Who Gets to Decide the Difference Between Science and Pseudoscience?

Author Chanda Prescod-Weinstein, PhD, argues that it’s time to decolonize science

Photo courtesy of Chanda Prescod-Weinstein, PhD

We often see science as the pinnacle of objectivity — a disinterested, mechanical practice built on empirical observation and above more subjective ways of understanding our world and what lies beyond it.

Too often, we forget the social and cultural questions embedded in the history of science: Who gets to define science? What social issues get consumed by or pushed out the realm of science? How has science been used in ways that were both helpful and harmful? How has science intersected with issues of race, gender, class, and colonialism?

Chanda Prescod-Weinstein, PhD, tackles these questions in The Disordered Cosmos: A Journey into Dark Matter, Spacetime, and Dreams Deferred, her upcoming book on physics and the historical, political, and social dynamics that inform it. A theoretical physicist and assistant professor at the University of New Hampshire, Prescod-Weinstein has been an influential voice in fighting racism, sexism, anti-Indigenous sentiments, and other dehumanizing systems within science.

“In American society, for example, science is often treated as if it is supreme as a knowledge system.”

The book covers a range of topics, from fascinating discoveries in physics, her passion for cosmology, and the struggles she faced becoming one of the few (and in certain cases, the first) Black women in theoretical particle physics and astrophysics. The Disordered Cosmos also tackles the overlooked contributions and unpaid work that goes into the creation of science, and how scientists “are acting unscientifically when they do not acknowledge the history, philosophy, and sociology of their fields.”

Prescod-Weinstein talked to OneZero about, among other subjects, what decolonizing science would look like and how the show Star Trek provides a good metaphor for how the scientific community should interact with the larger world around them. Ultimately, Prescod-Weinstein wants us to see that science is both “a mathematical process and a human, social enterprise.”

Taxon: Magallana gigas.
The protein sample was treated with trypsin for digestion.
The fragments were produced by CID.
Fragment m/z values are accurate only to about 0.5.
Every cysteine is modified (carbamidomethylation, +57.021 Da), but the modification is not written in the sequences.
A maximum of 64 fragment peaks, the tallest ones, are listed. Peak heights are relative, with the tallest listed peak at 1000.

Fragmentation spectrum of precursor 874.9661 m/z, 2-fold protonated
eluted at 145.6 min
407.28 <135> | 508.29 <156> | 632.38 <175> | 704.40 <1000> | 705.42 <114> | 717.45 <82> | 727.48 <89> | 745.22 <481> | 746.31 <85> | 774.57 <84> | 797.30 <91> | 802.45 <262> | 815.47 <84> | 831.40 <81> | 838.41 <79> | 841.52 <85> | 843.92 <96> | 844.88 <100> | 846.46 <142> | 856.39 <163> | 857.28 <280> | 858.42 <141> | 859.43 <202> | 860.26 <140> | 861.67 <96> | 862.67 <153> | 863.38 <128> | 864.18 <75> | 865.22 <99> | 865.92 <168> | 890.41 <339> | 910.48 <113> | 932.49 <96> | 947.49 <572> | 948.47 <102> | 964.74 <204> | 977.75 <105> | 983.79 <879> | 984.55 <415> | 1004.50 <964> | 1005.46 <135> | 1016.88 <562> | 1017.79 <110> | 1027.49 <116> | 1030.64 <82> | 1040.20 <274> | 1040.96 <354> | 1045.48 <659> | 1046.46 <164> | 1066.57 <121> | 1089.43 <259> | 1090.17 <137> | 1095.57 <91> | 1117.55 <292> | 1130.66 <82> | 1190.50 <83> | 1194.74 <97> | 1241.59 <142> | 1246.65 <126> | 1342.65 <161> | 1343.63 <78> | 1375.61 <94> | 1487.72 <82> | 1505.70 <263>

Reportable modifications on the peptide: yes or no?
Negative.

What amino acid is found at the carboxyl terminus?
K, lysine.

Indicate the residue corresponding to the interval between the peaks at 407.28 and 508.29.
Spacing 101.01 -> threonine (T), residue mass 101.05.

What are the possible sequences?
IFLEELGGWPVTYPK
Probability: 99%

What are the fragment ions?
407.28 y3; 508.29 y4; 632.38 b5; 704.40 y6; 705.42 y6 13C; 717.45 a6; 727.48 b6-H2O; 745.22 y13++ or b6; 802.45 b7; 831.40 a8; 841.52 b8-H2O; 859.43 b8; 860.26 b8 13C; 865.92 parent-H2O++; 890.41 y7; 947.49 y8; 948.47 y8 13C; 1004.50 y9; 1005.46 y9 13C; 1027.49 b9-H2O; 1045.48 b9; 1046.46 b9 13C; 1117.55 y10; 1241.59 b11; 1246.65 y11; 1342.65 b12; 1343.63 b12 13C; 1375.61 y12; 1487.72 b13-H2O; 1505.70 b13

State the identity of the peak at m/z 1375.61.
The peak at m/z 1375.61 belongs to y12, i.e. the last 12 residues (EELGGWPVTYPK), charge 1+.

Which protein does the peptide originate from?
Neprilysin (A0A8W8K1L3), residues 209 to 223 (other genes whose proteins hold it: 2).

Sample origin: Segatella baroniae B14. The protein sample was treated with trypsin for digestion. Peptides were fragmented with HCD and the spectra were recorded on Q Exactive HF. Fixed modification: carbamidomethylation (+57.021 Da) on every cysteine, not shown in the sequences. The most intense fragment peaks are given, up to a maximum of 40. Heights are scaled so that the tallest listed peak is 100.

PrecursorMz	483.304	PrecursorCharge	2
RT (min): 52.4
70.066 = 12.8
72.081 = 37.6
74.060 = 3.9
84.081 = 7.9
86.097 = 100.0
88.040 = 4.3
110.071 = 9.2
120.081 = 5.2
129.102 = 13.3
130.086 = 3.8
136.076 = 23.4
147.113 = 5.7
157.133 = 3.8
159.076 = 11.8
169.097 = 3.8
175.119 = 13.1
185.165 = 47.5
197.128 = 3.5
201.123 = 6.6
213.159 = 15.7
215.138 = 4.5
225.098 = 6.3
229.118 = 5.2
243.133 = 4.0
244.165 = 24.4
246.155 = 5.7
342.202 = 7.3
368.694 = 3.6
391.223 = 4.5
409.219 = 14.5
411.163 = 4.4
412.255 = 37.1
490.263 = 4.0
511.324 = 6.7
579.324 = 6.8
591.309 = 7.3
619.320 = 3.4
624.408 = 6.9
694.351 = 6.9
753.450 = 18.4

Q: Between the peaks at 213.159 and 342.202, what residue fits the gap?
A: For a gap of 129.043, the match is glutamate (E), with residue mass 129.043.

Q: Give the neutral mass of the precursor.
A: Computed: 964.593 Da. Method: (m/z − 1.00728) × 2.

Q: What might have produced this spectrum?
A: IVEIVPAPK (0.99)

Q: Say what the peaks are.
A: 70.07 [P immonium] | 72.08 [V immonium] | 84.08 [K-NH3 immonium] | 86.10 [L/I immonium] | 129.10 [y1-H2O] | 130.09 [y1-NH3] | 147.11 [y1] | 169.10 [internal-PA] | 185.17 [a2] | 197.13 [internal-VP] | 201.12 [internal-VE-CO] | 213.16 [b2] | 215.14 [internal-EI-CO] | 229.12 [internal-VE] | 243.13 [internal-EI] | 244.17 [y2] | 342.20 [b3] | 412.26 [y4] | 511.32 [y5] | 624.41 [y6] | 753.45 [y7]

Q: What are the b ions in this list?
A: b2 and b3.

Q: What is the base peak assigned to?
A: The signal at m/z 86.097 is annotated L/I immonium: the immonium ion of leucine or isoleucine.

This interview has been edited for length and clarity.

OneZero: Why did you write The Disordered Cosmos and what do you hope people get out of it?

Chanda Prescod-Weinstein: I wanted to give people a holistic look at the doing of physics — what’s awesome about it and what’s not awesome about it. I wanted to tackle the things that we know as well as the community, the institutional and social processes that shape it. But I want people to think with more care about how we name things and why.

There are scientists who think of science as the purest way of understanding the world, above things like social issues, culture, philosophy, politics, etc. Why is that?

It is true that in American society, for example, science is often treated as if it is supreme as a knowledge system. There are things that science does very well. For example, it’s good at describing particle physics. Traditionally, science was bad at understanding ecosystems and that’s something that has only relatively recently changed.

Science has also been bad at understanding gender and sex. Proponents of science as a way of seeing the world would say that what makes science strong is its ability to self-adjust when presented with new data. In theory, that is how science should work. But we are seeing debates like “Are trans women women?” and when scientists make these arguments, they aren’t actually being self-adjusting. They aren’t acknowledging all the scientific data that shows the gender binary is pretty rudimentary. Scientific supremacy is sometimes organized around the idea that Western, white, male ways of engaging with the world are the only ways to engage with the world, and anything else is primitive. But we are continually finding situations where the cis-het normative way of doing things isn’t particularly good.